Fluorescence long DNA (FL-DNA) is a non-invasive and simple-to-perform stool DNA test. This assay consists of a qualitative and quantitative real-time PCR (RT PCR) analysis. FL-DNA has great potential in colorectal cancer (CRC) lesions detection used alone or in combination with the standard CRC screening tool: immunochemical fecal occult blood test (iFOBT).

14/02/2017 | oncotarget   IF 5.2
What influences preneoplastic colorectal lesion recurrence?
De Maio G, Zama E, Rengucci C, Calistri D

The hypothesis of the local recurrence of preneoplastic lesions was first put forward in the 1950s. Disease recurrence may result from an inherent imbalance in cell proliferation that promotes carcinogenesis in apparently normal mucosa. Our review sheds light on how early preneoplastic lesions could be used to diagnose relapsed preneoplastic and, developing neoplastic lesions. We focus in detail on the clinical-pathological and molecular features of adenoma subtypes and their role in relapsed adenoma and their development into colorectal carcinoma. Moreover, we include the data available on microbiota and its metabolites and their role in recurrence. We strongly believe that a significant improvement could be achieved in colorectal screening by introducing personalized endoscopic surveillance for polyp-bearing patients on the basis of the presence of molecular markers that are predictive of recurrence.

11/2014 | cancer epidemiol biomarkers prev
Improved stool DNA integrity method for early colorectal cancer diagnosis.
Rengucci C, De Maio G, Menghi M, Scarpi E, Guglielmo S, Fusaroli P, Caletti G, Saragoni L, Casadei Gardini A, Zoli W, Falcini F, Amadori D, Calistri D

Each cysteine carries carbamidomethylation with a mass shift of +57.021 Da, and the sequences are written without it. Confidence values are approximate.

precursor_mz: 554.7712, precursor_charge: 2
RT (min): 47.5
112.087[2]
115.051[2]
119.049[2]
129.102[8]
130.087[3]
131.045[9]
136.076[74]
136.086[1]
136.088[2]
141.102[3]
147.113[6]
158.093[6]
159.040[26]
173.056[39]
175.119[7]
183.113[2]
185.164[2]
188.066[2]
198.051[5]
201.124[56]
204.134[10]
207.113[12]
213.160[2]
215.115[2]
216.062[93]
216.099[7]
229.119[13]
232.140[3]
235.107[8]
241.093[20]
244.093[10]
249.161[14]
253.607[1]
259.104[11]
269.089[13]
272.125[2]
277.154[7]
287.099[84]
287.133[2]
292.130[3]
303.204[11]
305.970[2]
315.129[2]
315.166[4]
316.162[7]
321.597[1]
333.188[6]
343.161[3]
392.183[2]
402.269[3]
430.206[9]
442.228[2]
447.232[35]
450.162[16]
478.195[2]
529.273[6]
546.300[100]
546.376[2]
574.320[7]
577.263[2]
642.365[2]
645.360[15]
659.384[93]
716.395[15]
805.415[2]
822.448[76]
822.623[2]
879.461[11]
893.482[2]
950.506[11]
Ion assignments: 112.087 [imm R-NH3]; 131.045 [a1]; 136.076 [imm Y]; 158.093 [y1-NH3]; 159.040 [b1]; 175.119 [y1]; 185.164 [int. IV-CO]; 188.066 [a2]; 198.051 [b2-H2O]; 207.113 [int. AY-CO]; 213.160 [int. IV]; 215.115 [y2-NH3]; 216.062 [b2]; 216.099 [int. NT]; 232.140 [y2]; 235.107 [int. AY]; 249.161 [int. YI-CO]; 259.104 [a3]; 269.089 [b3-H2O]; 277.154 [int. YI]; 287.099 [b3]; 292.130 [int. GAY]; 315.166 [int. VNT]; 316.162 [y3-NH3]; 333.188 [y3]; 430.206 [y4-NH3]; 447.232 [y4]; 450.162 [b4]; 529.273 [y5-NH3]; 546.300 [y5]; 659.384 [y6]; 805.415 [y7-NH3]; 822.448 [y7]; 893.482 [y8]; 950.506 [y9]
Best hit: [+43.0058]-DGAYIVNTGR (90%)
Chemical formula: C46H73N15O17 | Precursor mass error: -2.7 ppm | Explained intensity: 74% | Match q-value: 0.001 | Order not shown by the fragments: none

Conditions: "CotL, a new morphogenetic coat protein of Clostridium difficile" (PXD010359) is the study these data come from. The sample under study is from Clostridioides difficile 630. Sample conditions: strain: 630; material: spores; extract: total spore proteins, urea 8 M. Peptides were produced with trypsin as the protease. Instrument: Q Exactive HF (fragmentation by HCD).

BACKGROUND: DNA integrity analysis could represent an alternative approach to the early detection of colorectal cancer. Previously, fluorescence long DNA (FL-DNA) in stools was extracted using a manual approach and analyzed by capillary electrophoresis assay (CE FL-DNA). We aimed to improve diagnostic accuracy using a simpler and more standardized method [Real Time PCR FL-DNA (RT FL-DNA)] for the detection of early malignant lesions in a population undergoing colorectal cancer screening. METHODS: From 241 stool samples, DNA was extracted using manual and semiautomatic extraction systems and analyzed using FL-DNA tests by CE and RT assays. The RT FL-DNA approach showed slightly higher sensitivity and specificity compared with the CE FL-DNA method. Furthermore, we compared the RT FL-DNA approach with the iFOBT report. RESULTS: Nonparametric ranking statistics were used to analyze the relationship between the median values of RT FL-DNA and the clinicohistopathologic characteristics. The median values of both variables were significantly higher in patients with cancer than in patients with noncancerous lesions. According to the Fagan nomogram results, the iFOBT and FL-DNA methods provided more accurate diagnostic information and were able to identify subgroups at varying risks of cancer. CONCLUSIONS: The combination of the semiautomatic extraction system and RT FL-DNA analysis improved the quality of DNA extracted from stool samples. IMPACT: RT FL-DNA shows great potential for colorectal cancer diagnosis as it is a reliable and relatively easy analysis to perform on routinely processed stool samples in combination with iFOBT.